Meanwhile, I was more than happy to chat with the nice Aussie woman who approached me during one of our pit stops to ask if I was a ‘local lady.’ Resisting the urge to say, ‘No, I’m the local slut,’ I told her and her travel companions I was a Yank from Wisconsin, and then made polite inquiries into their origins, their itinerary, and their impressions of North America, while the Jarhead waited outside cursing the bus in the parking lot as if the volume of people in the washroom alone were to blame for the delay in my returning to the truck.

Later that day, as we approached the mountains east of Banff, we spotted a dude on a bicycle a ways up the road. Upon noticing him, the Jarhead surprised me by suggesting that we pull over and offer to throw his bike in the back and give him a ride. I should have known he meant it sarcastically, since he’s even less of a humanitarian than a conversationalist when it comes to strangers, but all of that was lost on me at the moment.

“No way,” I said in response. “I know bicyclists are almost never serial killers, but with our luck we’d find the one who is, and we have no means to defend ourselves.”

“We could run him over,” he offered. “Unfortunately, those guys are pretty fit, so we’d have to back up and do it again two or three times.”

“So you agree it’s a bad idea.”

“Of course I think it’s a bad idea.”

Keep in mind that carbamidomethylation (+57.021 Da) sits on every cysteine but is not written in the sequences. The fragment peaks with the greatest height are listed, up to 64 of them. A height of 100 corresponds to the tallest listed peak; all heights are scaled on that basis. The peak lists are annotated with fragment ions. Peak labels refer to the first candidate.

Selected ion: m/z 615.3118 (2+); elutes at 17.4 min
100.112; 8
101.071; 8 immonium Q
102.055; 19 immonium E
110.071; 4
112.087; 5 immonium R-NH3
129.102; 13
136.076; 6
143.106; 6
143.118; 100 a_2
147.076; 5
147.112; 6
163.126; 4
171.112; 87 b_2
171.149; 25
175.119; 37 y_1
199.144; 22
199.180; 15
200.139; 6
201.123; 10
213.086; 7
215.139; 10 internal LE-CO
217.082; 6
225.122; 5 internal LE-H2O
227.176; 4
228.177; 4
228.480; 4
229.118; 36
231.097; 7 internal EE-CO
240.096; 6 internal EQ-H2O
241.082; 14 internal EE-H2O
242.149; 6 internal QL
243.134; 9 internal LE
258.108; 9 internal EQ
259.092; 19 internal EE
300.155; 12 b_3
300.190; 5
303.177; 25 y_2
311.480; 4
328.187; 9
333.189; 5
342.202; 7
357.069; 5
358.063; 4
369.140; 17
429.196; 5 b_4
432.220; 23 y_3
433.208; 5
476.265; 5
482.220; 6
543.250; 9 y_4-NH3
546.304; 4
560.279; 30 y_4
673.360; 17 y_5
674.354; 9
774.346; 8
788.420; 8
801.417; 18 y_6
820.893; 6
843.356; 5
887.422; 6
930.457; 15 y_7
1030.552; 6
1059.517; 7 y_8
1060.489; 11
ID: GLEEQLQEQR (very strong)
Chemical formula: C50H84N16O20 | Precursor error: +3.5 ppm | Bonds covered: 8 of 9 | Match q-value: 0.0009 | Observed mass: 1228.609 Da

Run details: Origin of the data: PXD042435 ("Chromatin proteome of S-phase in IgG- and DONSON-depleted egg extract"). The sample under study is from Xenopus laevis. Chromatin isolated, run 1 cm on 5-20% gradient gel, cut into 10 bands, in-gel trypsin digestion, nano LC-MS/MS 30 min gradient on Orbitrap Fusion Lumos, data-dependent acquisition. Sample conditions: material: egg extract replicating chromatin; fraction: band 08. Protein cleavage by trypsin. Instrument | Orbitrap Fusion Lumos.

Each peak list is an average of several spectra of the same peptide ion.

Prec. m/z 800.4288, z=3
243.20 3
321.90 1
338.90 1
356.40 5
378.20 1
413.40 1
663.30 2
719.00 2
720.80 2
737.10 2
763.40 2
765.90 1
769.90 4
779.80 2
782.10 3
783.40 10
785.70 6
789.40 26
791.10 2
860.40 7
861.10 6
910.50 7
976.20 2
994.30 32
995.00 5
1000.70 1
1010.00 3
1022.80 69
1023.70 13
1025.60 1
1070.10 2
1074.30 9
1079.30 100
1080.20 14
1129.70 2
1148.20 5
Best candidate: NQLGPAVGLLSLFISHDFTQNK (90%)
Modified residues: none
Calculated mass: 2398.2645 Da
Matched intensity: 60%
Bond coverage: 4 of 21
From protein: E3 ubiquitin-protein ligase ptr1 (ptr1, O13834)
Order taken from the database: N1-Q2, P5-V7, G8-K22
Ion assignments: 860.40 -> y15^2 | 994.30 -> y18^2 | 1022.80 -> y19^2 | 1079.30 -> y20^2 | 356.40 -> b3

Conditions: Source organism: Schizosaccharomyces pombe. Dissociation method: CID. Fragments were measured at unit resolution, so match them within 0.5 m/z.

“Then why did you suggest it?”

“Because then I could tell him how stupid it is to ride a bike through the mountains when there are so many motorized forms of transportation available.”

So that was Thursday…

That afternoon we entered Banff National Park and were on course for Lake Louise. By nightfall we had reached Baker Creek lodge and secured a nice room with a fireplace, kitchenette, and whirlpool tub—none of which we used. Instead, we gathered up the rum, a couple cans of coke, and the remains of our crackers and deer sausage, and had dinner on a swing under the stars.

It was probably the rum, but I didn’t give a single thought to bears, bandits, or any other potential threats to my existence while we were out there. Nor did I worry about earthquakes or volcanic eruptions, or wonder if the creek would suddenly shift course and wash us away. Instead, I just enjoyed the peace and tranquility, and crossed my fingers that the Jarhead wouldn’t fall asleep before I was sober enough to walk back to our cabin.

It had been a long drive, and we were looking forward to sleeping in on Friday, and to seeing everything that awaited us in Kootenay and British Columbia.